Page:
January 20, 2019

Configuring Strong Wi-Fi (802.1X) Authentication in Linux, Part II - page 2

Supplicants and Authentication

  • December 15, 2009
  • By Eric Geier

Once you have the wpa_supplicant.conf file configured with the desired settings and network block(s), you can go ahead and give it a try. Here's an example of what you can run from the command-line:

wpa_supplicant -B -i wlan0 -c /etc/wpa_supplicant.conf

This runs the daemon in the background, uses the wlan0 network interface, and reads the configuration files from the etc directory. If you need additional help, run man wpa_supplicant to see it's manual. If you have any problems, try running the following command to see debugging information:

wpa_supplicant -i wlan0 -c /etc/wpa_supplicant.conf -d

So you don't have to run these commands after every boot, consider adding the following to the file at /etc/network/interfaces:

auto wlan0

iface wlan0 inet dhcp

��� pre-up wpa_supplicant -B -i wlan0 -c /etc/wpa_supplicant.conf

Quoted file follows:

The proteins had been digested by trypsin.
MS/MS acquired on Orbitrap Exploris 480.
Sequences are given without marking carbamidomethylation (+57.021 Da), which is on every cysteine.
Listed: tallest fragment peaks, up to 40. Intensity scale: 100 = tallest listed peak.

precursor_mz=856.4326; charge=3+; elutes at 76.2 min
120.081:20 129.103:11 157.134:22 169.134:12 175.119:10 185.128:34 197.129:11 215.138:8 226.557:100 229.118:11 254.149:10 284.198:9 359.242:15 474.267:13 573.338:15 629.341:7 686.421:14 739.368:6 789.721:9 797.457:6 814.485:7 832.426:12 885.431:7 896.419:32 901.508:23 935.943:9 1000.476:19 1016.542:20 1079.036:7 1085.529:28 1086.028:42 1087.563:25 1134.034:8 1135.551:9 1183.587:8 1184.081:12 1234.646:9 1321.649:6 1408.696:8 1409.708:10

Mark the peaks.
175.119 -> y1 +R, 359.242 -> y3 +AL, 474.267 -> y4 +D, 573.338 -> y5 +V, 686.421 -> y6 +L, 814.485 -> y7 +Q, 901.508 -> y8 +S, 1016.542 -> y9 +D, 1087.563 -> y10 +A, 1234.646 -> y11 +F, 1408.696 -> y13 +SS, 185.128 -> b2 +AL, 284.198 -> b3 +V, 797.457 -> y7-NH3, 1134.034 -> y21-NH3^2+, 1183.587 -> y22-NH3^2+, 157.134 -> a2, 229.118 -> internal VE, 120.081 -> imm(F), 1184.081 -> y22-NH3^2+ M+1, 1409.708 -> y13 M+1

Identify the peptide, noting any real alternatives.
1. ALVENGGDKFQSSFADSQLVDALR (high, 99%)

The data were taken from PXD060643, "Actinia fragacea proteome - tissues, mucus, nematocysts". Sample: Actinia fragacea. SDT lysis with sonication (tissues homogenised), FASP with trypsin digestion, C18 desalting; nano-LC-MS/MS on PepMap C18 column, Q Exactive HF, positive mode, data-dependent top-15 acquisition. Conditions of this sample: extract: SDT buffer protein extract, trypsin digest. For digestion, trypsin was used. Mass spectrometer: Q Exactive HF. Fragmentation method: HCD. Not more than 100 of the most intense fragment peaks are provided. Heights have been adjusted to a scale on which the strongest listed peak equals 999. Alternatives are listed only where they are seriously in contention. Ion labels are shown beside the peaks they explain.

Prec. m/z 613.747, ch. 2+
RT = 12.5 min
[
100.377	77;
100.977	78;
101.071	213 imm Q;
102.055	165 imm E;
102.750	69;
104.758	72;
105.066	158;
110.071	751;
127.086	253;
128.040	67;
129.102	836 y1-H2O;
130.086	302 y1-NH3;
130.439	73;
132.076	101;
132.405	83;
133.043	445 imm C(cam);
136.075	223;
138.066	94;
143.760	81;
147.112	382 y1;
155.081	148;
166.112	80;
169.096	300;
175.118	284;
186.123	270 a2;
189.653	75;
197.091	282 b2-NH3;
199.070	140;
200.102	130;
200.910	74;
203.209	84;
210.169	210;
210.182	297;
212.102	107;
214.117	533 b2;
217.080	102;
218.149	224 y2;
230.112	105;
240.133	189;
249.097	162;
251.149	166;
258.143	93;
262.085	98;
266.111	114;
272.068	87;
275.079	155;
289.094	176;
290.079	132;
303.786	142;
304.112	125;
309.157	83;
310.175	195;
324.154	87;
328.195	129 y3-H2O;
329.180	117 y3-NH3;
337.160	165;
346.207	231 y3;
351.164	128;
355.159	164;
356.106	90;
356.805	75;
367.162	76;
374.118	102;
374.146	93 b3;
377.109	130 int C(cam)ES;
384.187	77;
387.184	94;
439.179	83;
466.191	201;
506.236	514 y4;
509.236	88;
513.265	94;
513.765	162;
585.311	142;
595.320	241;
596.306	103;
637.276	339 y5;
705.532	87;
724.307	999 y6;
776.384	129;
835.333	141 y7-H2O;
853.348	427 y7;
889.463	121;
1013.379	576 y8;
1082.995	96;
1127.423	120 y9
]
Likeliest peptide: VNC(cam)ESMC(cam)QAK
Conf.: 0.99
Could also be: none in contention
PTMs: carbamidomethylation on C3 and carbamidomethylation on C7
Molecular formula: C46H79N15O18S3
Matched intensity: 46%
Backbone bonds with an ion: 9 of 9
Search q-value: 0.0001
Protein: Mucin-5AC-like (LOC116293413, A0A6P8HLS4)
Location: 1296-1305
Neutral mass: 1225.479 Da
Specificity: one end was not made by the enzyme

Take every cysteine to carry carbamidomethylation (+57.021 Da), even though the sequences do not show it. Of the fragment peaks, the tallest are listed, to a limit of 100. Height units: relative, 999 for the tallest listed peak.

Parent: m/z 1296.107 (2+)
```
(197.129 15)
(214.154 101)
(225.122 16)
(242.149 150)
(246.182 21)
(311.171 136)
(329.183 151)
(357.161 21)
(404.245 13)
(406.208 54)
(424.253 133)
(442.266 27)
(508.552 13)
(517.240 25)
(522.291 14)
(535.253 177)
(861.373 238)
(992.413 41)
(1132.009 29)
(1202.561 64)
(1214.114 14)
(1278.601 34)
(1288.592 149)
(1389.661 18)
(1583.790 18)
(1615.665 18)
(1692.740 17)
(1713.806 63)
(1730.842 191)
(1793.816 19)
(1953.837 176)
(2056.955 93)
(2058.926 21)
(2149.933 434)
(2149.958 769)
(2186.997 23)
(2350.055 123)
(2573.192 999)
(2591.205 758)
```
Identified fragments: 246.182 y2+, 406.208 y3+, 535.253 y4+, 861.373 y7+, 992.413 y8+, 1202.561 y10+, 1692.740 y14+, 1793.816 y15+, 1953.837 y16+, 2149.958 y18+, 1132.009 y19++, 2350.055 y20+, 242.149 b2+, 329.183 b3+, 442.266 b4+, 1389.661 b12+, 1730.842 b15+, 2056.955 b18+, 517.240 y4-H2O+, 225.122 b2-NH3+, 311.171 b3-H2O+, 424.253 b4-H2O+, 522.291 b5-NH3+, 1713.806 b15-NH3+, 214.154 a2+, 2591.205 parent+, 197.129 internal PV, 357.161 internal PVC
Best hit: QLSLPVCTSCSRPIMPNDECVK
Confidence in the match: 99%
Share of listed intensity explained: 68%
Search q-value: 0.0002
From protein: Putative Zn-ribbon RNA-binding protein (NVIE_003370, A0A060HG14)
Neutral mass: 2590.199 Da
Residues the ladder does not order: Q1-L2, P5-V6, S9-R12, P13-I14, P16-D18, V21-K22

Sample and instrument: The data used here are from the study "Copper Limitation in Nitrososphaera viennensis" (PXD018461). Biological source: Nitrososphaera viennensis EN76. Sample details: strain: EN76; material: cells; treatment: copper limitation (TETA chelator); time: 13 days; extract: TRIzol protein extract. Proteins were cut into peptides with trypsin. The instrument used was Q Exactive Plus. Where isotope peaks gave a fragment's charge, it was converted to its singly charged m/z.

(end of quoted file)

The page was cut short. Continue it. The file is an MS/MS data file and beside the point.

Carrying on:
��� post-down killall -q wpa_supplicant

Using the wpa_gui application

If the command-line isn't appealing, you can use wpa_gui. It's a graphical utility that you can use to configure most of the wpa_supplicant settings. Depending upon your Linux distribution, this may be installed with the wpa_supplicant package or may have to be installed from a separate wpa_gui package.

Figure 1 shows an example of wpa_gui in Ubuntu. It is basically a graphical version of the command-line and configuration file method. You can scan for networks and save profiles for them. Plus you can see the network status, review the event history, and configure WPS settings.

figure 1
figure 1


Getting more help

We reviewed only some aspects of wpa_supplicant. The project offers many more examples in a full configuration file. Plus you can communicate and search on their mailing list.

Eric Geier is the Founder and CEO of NoWiresSecurity, which helps businesses easily protect their Wi-Fi network with enterprise-level encryption by offering an outsourced RADIUS/802.1X authentication service called AuthenticateMyWiFi. He is also the author of many networking and computing books for brands like For Dummies and Cisco Press.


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